Disassociate yourself financially ... no shared accounts at all. However, the joint mortgage will prevent this.


Even after the IVA market has been removed, I understand that lenders can hold their own records indefinitely. I still have available credit. Would it make sense for me to consolidate my debt prior to pursuing and IVA? Would it be better to deal with two lenders rather than - say eight? Common sense suggests I will alienate fewer lenders in the long term, but securing an agreement may be more difficult with fewer lenders at the table? Is this faulty logic??

Faulty logic .... a consolidation now will mean the fewer creditors have more voting clout and could reject the IVA easier ... and be more likely to do so on the basis of too recent lending.

Finally, will my spending habits in recent months affect the lenders decision to agree or not? There have been some fairly heavy home improvement costs. Will this have any bearing on my ability to secure an IVA?

Spending habits in general won't .. although high lending might. It will help if the spend is for reasonable projects, rather than an Aston Martin or gambling.

You need to speak to a few firms, as they do all approach things differently, and compare advice. The IP will not proposa an IVA he / she thinks will be rejected.
DroneOn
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by DroneOn » Tue Oct 24, 2017 2:29 pm
Thanks very much for your input.

I have another question. Our mortgage deal is up for renewal in June, so I'd like to be able to keep struggling on and try to get a new deal secured before any of this plays out. During that time, any sole trader work I take on... should I use these chunks of money to pay down debts, or stockpile it to use as an upfront payment to my creditors as part of any 'deal'. Should I just follow the standard practice of paying down the highest APRs first? Should I pay it off my mortgage, given that my share of any equity is unlikely to come close to covering my debt?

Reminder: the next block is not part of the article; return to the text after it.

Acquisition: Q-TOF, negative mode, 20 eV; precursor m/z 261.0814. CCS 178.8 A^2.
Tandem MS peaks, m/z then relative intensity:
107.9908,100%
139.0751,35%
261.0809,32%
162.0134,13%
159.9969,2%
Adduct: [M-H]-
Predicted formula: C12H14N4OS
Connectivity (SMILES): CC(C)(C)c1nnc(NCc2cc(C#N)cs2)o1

Also, I'm wondering what constitutes a reasonable period of time between spending and an IVA? Let's suppose I've spent/borrowed 8k on home improvements over the past couple of months. If I cease any further borrowing, make a few sizeable payments - say 4 or 5k - on top of my monthly commitments between now and June, will this stand to benefit my chances of them agreeing to a deal?

It sounds quite callous to be strategically planning insolvency 8 months from now - and I appreciate it might not sound like I need to file for an IVA, but my debt levels are very high indeed and I'll simply be treading water, regardless of how many payments I make.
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Foggy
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by Foggy » Tue Oct 24, 2017 3:10 pm
Difficult to say what the best way forward is going to be. Personally I would stop spending / borrowing now. Save up a modest emergency fund ( only a few hundred, or it will be sucked into the arrangement as an asset) and start paying off the highest APR loans. But I would speak to an IP now, although the IVA is still on the horizon, you can see it coming --- get professional answers to these queries and start laying the foundations. The IP might be able to say which lenders are likely to be the most awkward and you could then work on reducing their voting power (although they could still swing the result if others don't bother to vote -- again and imprecise science).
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kallis3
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by kallis3 » Tue Oct 24, 2017 4:46 pm
I totally agree with Foggy.